The Grapes of Wrath Noah Quotes

Instructor: Bryan Cowing

Bryan is a freelance writer who specializes in literature. He has worked as an English instructor, editor and writer for the past 10 years.

If you are reading 'The Grapes of Wrath', you may have missed the character named Noah. He is described by the narrator as quiet and as being disconnected from the world around him. Despite this, Noah still has a few memorable and important quotes - let's take a look.

Who is Noah?

In The Grapes of Wrath, Noah is the oldest son belonging to Pa Joad. Noah is quieter than some of the other characters in the book, but when he does speak, it gives us a good idea of who he really is.

Noah's Idea About the Pigs

The Grapes of Wrath follows the story of a family as they make their way from Oklahoma to California during the Dust Bowl. As the family scrambles to pack up their most valuable possessions, they also have to decide what to do with the animals on their farm. They decide to slaughter the pigs to have meat for their trip.

Tom and Pa both agree it would be better to get the work done in the morning. Noah cuts in with a rare interruption, boldly goes against the group and says, ''Prob'ly wouldn't hurt that meat to git her right down in salt. Cut her up, she'd cool quicker anyways.'' They agree with Noah's idea. This quote shows that although Noah does not speak much, he clearly thinks carefully about what is going on around him.

Noah's Observation about Grampa's Death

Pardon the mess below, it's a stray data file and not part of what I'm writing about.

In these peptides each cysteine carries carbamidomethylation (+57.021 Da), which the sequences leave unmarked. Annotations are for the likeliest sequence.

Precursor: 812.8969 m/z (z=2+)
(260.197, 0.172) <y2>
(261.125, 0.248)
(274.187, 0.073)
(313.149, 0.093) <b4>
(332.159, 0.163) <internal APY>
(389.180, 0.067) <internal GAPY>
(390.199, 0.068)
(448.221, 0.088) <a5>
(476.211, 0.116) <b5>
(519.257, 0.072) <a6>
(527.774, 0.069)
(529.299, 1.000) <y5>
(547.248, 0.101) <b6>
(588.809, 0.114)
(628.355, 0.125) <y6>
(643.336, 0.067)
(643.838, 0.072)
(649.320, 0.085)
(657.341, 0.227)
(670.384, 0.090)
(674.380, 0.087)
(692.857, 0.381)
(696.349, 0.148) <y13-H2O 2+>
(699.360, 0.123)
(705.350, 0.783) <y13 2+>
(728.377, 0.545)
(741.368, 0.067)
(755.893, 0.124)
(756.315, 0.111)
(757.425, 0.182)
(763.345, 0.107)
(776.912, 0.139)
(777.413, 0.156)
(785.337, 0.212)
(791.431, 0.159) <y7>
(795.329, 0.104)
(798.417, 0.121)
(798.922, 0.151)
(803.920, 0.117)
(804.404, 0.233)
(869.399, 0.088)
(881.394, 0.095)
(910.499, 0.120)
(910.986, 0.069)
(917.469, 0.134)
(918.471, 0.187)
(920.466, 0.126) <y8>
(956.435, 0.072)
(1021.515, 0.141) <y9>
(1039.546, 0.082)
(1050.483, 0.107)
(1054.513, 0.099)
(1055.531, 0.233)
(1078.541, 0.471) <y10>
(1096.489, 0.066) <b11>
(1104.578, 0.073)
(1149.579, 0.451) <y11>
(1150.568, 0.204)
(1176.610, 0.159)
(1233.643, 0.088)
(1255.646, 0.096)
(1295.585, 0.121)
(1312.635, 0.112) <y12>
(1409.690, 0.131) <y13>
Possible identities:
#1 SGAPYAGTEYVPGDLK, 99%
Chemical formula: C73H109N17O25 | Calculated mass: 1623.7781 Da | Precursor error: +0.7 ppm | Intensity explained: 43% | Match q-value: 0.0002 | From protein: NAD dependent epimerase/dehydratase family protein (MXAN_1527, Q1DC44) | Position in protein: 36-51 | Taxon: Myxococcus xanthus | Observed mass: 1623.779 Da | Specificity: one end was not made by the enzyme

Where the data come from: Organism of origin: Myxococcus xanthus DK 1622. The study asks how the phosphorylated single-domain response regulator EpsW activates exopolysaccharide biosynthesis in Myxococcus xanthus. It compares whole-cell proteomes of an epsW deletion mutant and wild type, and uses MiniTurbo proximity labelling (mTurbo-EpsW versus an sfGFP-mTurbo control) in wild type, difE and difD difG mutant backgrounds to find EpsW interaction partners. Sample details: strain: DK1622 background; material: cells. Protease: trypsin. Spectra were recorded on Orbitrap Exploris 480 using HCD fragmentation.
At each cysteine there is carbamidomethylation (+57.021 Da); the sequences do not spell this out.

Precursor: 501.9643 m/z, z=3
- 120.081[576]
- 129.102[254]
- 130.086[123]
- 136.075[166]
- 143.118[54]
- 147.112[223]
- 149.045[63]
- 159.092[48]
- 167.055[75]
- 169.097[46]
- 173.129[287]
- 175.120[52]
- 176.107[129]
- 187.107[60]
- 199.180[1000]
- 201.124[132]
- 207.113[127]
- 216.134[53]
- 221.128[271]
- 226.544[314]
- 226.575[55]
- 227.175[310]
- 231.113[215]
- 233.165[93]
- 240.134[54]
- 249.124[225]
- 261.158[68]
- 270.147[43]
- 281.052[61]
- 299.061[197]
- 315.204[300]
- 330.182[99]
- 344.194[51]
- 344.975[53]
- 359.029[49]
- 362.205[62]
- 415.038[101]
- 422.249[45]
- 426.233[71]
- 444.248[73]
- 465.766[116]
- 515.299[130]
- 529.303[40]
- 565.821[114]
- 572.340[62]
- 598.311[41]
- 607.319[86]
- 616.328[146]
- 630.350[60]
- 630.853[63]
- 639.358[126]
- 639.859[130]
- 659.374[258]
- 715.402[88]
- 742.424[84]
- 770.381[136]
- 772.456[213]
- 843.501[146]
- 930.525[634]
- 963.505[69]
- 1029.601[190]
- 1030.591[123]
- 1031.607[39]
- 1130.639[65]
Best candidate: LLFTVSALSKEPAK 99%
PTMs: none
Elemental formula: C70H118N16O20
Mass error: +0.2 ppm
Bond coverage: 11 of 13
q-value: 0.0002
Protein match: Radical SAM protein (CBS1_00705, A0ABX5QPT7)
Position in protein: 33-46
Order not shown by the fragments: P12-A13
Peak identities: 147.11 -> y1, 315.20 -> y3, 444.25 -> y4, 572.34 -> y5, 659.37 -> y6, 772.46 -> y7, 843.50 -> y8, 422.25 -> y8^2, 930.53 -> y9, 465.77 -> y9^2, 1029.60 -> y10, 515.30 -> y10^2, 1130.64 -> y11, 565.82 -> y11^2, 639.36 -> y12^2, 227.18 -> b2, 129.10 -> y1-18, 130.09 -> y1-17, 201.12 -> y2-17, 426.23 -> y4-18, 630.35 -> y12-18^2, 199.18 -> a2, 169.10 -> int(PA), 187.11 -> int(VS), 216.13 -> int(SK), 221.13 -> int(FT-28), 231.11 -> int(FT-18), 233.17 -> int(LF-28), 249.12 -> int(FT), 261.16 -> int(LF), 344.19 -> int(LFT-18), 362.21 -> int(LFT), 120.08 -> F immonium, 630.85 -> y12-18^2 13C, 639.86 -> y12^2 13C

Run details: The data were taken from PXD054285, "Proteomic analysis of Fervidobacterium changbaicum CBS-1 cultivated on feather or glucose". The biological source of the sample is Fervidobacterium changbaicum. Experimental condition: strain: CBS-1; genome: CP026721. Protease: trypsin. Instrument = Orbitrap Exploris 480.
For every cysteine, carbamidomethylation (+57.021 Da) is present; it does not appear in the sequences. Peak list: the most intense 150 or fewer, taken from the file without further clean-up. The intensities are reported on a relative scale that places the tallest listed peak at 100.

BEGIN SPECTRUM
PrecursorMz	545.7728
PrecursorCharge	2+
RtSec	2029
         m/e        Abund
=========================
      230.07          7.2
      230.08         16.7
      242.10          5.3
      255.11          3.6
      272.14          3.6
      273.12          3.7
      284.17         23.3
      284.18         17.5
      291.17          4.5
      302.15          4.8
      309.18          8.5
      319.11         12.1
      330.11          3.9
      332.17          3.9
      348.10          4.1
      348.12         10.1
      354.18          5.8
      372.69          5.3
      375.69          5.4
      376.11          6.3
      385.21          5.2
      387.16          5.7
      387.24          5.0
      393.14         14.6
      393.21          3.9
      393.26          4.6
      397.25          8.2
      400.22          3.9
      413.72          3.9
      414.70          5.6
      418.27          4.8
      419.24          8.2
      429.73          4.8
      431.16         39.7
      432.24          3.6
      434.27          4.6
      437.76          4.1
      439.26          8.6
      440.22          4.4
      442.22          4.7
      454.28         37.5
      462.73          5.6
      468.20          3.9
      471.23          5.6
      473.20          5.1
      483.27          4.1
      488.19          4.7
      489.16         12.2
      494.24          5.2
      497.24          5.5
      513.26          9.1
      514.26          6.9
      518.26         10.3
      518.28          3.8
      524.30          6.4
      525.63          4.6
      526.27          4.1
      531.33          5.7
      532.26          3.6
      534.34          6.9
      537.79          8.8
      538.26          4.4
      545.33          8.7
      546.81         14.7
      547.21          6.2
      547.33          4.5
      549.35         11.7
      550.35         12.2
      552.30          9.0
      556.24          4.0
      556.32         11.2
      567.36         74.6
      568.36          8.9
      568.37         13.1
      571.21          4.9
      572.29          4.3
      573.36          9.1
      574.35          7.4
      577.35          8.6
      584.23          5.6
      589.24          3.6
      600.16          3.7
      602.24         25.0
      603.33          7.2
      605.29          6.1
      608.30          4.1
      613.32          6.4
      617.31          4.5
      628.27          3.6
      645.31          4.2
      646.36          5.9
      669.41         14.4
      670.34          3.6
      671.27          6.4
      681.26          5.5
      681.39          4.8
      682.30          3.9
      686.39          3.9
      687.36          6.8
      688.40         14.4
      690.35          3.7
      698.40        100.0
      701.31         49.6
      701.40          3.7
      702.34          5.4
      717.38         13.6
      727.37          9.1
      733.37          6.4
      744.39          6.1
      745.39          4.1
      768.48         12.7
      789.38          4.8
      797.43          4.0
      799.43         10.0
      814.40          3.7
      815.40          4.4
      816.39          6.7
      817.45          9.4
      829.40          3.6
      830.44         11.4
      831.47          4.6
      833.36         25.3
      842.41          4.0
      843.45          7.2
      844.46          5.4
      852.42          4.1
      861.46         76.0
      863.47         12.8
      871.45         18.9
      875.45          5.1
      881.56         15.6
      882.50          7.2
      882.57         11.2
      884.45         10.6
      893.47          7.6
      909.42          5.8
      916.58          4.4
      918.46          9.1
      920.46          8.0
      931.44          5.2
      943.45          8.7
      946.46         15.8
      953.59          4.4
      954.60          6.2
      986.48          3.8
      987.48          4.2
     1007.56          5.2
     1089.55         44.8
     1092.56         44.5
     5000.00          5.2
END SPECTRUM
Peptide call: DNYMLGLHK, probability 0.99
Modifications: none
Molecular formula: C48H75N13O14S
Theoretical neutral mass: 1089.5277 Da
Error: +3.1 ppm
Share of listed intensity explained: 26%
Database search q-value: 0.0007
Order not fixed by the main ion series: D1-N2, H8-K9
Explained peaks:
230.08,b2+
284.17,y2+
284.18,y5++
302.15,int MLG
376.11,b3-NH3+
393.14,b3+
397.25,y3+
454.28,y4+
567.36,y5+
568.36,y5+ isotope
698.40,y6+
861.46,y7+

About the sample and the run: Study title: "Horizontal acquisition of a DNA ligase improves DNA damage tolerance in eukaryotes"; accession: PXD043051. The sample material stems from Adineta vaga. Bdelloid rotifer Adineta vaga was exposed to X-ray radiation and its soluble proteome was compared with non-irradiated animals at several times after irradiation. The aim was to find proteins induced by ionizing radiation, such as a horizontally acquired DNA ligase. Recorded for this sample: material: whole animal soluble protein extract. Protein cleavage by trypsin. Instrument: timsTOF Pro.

While Noah obviously thinks about the world around him, he also has a distinct ability to think about himself and his own ideas about the world. After Grampa has a stroke and dies, Noah makes an observation: ''Funny thing is - losin' Grampa ain't made me feel no different than I done before. I ain't no sadder than I was.''

In other words, Noah realizes that the death of someone in the family does not affect him the way he thinks it should. This could be a commentary about himself and his lack of feeling, or it could be a good example of how stress and turmoil can change the way people deal with tragedy.

Noah's Decision to Live by the River

Another example of Noah's thoughtfulness is when he says goodbye to the family. Noah ends up spending time near a river with Tom. When Tom tells Noah that it is time to leave the river, he simply responds, ''Tom, I ain't a-gonna leave this here water. I'm a-gonna walk on down this here river.'' Tom tries to convince Noah that he has to leave, and mentions their mother and father. When Tom calls Noah crazy, Noah explains that he will get some fishing line and that he will be able to catch fish and eat.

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